By the end of 1939, as we moved into 1940, it seemed that the machine shop and increasingly the fitting shops were engaged on armament work.  Two-pounder anti tank guns, which had proved no match for German tanks, were followed by the prototype six--pounder anti tank gun.  I remember my transfer to machine no 1465, a new very accurate 3" spindle Kearns horizontal boring machine with built-in verniers to vertical and cross slides, and turning, boring and screw cutting facilities.  Ben Bulter and I kept it like a new pin!  New jobs came with great regularity.  On one occasion we worked all one Saturday, Saturday night, Sunday and Sunday night machining the prototype trunnion band and recuperator slide carrier for the new six-pounder anti tank gun.  We machined phosphor-bronze castings for gear boxes for the twin six-pounder gun, recuperator main bearing and barrel groovings for the 25-pounder field gun, main frame mountings and bearings for the 5.5 Howitzer and 40mm Bofors anti aircraft gun and its transmission gear box.  Tooling up for this vast increase in new work was a major task for management.  I can do no better but to quote directly from the illustrated record entitled Wartime at Baker Perkins Ltd:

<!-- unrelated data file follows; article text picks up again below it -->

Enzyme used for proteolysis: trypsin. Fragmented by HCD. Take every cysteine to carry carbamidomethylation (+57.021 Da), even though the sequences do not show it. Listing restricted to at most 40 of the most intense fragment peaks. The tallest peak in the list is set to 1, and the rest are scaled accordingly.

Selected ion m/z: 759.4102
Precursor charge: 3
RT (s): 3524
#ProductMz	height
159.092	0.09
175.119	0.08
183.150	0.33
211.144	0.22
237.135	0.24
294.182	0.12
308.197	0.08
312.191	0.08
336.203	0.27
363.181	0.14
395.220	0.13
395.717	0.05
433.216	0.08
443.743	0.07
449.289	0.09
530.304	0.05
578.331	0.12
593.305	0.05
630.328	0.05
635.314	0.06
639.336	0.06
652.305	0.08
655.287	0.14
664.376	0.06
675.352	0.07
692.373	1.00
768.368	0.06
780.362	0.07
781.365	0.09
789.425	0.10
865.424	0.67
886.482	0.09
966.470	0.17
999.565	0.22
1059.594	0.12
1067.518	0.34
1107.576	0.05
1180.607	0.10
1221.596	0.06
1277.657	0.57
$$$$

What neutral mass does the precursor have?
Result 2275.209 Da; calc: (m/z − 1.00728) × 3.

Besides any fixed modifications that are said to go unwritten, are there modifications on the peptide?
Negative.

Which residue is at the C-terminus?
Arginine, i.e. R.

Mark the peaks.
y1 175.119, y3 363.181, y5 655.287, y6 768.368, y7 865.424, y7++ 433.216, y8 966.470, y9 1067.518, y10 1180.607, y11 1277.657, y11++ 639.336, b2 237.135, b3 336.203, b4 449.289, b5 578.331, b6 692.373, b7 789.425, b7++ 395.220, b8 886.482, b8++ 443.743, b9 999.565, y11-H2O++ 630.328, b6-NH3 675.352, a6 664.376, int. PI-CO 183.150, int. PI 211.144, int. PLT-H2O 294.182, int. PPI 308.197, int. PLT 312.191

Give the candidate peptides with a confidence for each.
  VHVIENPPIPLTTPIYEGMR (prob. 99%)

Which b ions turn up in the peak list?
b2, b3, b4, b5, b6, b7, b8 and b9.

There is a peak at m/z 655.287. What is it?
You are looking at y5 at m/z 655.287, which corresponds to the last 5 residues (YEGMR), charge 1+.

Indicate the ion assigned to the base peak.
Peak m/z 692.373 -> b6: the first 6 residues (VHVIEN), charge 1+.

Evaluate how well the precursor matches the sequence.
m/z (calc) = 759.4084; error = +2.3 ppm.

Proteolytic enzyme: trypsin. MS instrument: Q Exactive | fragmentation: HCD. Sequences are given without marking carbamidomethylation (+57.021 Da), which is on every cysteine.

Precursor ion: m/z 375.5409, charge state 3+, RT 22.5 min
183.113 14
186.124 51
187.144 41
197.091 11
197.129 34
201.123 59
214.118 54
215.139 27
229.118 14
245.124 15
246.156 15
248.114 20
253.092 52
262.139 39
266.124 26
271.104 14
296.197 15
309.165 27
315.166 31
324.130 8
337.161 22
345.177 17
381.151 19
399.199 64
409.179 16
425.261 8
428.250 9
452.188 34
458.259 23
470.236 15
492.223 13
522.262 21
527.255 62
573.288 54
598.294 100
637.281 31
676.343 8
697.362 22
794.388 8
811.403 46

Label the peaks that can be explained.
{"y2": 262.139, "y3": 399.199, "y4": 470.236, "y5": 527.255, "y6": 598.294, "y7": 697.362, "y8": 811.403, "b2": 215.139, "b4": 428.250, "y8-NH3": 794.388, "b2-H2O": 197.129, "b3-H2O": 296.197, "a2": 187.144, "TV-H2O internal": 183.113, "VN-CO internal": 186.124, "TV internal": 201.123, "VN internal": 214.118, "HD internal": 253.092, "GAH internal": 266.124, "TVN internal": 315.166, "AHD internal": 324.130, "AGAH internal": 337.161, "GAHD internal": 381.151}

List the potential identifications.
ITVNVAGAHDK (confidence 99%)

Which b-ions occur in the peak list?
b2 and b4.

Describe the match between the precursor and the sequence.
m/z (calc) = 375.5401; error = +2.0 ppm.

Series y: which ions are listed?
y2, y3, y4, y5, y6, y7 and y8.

“For the execution of some of the Government contracts entrusted to us we were by now well organised and equipped; for others new machine tools were a hectic need and we joined in the scramble to get them.  The importance of those contracts ensured that we had all the support Authority could lend – but we could not have that which did not exist; six – twelve – eighteen and even more months for delivery were quoted and the shortest of these periods was far too long; we did not want these machines tomorrow – we needed them now, so why not try making them ourselves?”

Shortage of Machine Tools - The Royal Navy to the Rescue